Scientists discovering more about genetic cues and a person’s physical traits

Chicago (IL) – Researchers are beginning to identify the genes which makeup a person’s physical traits, including facial structure, skin tone, hair and eye color and more. The technology could be employed in the future in a Gattaca-like way, allowing a genetic approximation of your true appearance merely from a DNA sample.

An article appearing on the Wall Street Journal today suggests this technology could be used by police to create a physical description of a criminal when only a DNA trace is left behind. However, I believe this story has far broader implications.

In the movie Gattaca, DNA was used to classify individuals into their capabilities and limitations before birth. It was already known, based on their DNA profile alone, how much potential a given individual had. A weak heart, for example, might limit their abilities to be strong laborers. A shorter individual might not do so well in sports, etc. All of these cues were taken by genetic markers — and in the movie the entire society had been adapted into this way of thinking. They even had a term for people who stepped outside of their genetic profile illegally — they were called broken ladders.

The technology is still very primitive compared to that movie. In 2004, police used a crime-scene DNA sample to correctly identify a black man who had been described by eye-witnesses as white. In England, forensic services has a similar “ethnic inference” test for murders and rapists.

A forensic geneticist named Christopher Phillips at the University of Santiago de Compostelo in Spain, was able to take 34 genetic biomarkers identified in 2007 in a DNA test following the Madrid bombings. In what has possibly been the largest high-profile example to date, a bombing suspect’s body was badly damaged by the explosion. By using only the genetic profile, Phillips was able to determine he was of North African origin. Later, using other clues, police were able to determine he was Algerian, thereby validating the analysis.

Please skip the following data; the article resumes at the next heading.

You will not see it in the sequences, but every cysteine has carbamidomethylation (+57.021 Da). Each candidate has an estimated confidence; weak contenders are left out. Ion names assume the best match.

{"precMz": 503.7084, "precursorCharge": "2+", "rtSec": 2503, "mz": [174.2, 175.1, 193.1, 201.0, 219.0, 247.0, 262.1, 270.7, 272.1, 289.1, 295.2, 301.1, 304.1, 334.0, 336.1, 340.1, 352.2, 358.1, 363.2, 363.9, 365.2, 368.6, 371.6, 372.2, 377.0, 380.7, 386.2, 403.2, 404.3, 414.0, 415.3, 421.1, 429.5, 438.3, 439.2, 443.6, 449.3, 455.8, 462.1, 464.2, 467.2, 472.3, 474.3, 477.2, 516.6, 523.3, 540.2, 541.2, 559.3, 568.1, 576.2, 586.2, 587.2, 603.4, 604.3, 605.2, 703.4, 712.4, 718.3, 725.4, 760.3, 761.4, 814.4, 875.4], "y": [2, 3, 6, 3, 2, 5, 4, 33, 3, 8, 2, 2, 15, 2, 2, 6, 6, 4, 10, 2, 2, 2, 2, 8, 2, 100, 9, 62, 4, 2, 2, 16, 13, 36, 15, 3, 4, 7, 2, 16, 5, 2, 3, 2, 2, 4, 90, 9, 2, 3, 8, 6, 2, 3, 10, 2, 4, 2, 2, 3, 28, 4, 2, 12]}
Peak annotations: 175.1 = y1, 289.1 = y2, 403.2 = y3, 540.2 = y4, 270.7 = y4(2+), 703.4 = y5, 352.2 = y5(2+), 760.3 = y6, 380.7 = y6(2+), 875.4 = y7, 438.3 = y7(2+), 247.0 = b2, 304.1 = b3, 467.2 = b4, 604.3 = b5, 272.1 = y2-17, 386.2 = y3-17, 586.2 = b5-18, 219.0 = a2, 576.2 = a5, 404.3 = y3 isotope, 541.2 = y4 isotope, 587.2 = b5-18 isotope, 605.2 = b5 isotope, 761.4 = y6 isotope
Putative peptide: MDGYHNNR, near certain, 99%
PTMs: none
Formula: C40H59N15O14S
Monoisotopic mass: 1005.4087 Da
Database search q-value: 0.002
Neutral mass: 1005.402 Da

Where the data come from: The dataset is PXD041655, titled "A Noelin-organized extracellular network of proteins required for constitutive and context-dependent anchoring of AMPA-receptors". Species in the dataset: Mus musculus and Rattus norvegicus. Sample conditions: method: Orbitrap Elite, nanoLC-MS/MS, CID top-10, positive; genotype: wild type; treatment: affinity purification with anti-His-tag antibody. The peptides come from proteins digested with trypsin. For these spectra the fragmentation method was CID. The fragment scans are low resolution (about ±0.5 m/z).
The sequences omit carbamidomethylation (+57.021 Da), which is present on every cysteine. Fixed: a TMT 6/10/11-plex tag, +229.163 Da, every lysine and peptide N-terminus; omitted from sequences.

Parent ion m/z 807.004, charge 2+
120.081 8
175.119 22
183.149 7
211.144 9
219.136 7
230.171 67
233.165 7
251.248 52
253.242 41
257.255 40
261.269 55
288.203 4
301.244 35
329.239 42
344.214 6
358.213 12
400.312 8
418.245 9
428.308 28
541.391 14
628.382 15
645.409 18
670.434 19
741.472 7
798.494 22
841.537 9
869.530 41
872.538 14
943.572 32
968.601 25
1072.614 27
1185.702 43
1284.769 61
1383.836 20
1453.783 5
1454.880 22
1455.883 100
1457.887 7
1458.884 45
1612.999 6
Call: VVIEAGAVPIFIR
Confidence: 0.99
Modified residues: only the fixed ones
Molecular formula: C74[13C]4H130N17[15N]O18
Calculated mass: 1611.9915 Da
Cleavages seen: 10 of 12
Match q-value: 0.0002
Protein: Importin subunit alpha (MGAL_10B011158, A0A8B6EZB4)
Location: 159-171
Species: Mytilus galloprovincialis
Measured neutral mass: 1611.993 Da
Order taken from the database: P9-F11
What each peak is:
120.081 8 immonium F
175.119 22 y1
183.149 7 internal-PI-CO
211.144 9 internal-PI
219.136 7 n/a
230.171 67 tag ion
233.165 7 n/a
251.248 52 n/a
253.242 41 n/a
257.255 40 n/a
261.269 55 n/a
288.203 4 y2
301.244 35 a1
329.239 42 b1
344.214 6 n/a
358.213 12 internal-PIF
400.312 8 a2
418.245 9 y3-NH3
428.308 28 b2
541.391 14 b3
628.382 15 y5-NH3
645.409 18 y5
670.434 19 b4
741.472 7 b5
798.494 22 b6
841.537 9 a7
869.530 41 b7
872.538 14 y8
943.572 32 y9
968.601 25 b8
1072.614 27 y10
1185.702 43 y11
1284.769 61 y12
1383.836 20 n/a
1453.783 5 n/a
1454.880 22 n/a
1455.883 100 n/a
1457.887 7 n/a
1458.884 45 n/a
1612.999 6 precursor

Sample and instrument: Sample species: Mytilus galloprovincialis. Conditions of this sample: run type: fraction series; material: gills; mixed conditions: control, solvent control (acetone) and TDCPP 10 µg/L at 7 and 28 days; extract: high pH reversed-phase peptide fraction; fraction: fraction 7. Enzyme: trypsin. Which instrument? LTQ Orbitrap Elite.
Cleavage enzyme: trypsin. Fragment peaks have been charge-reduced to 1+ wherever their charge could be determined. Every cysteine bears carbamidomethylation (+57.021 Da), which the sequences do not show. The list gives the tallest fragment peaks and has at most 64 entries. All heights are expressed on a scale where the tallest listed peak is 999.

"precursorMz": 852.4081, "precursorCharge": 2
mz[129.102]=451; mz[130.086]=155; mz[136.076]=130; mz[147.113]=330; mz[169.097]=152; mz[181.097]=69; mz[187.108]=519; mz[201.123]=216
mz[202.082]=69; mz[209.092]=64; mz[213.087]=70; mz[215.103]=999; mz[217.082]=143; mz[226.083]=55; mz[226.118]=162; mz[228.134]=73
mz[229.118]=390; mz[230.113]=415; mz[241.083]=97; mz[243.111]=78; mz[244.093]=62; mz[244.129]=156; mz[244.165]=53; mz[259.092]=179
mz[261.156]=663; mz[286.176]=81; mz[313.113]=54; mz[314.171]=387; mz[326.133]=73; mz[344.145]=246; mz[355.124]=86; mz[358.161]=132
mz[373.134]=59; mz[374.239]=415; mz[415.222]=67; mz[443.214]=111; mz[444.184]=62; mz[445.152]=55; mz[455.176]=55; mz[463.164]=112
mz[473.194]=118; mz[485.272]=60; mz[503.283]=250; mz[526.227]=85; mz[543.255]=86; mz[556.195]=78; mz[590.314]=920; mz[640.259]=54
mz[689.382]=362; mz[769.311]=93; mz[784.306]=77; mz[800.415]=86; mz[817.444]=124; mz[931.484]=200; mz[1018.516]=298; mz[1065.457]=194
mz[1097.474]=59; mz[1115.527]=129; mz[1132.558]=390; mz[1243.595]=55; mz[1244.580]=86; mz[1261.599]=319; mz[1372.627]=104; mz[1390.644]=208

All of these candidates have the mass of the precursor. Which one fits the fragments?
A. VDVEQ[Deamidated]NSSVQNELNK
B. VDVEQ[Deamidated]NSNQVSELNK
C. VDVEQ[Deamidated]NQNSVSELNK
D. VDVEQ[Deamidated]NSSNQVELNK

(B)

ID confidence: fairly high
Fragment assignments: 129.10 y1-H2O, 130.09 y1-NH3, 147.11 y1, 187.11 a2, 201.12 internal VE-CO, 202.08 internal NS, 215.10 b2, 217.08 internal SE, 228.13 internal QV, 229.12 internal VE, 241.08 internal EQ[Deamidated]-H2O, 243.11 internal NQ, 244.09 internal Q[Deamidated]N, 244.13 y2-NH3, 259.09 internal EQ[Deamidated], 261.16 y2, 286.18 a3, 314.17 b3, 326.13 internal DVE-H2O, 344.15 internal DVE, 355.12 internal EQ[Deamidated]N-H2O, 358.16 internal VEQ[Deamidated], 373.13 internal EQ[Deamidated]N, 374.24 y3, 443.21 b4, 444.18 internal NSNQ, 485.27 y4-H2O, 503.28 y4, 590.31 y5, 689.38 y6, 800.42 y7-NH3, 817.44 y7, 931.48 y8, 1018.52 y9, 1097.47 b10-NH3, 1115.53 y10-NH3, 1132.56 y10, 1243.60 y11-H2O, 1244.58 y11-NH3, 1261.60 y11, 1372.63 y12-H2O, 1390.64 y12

A University of Texas geneticist named Murray Brilliant is developing a predictive test for skin, eye and hair color. Based on voluntary DNA data given up by 1,000 university students, the research identified five genes that account for 76% of the variations present in hair color, 75% for eye color and 46% for skin color.

A similar Erasmus University study found that a DNA analysis of 6,000 people from the Netherlands resulted in six DNA markers which predicted brown eye color with 93% accuracy, and blue eye color with 91% accuracy.

A similar test for age has been developed by Dr. Ballantyne of the University of Central Florida. It can determine if DNA comes from a newborn or a child that’s a few months old. The test uses cues of particularly active sequences during early development. However, the test is not yet accurate enough to determine if a DNA sample comes from a teenager, a 40-year old or someone who’s 80 years old. That problem is nowhere near being solved.

Additional tests are being worked up for height, facial features (nose length, width, lips, eyes, brow ridge, cheeks, chin, etc.), and every other trait imaginable.

See the Wall Street Journal.


The culmination of this work is still many, many years away from being assembled into a Gattaca-like test, however all indications are that it is coming. And such a reality raises a question: Are we the sum of our genes? Or is there a driving force behind us allowing one to exceed what might seem like statistical limitations? To answer this question consider the human will. One physically healthy person finds solace in alcohol and does not do much with their life. Another less physically capable person strives and strives and achieves great things.

Are we the sum of our genetic code? Or is there something more?

My fear is that when science identifies the genes which mark an individual’s traits to a sufficient degree, the answer to that question will no longer matter as scientists and politicians will be unable to stop themselves from categorizing people based on their genetic markers alone — rather than accomplishments or worldly influences or circumstances which might encourage them in alternate directions.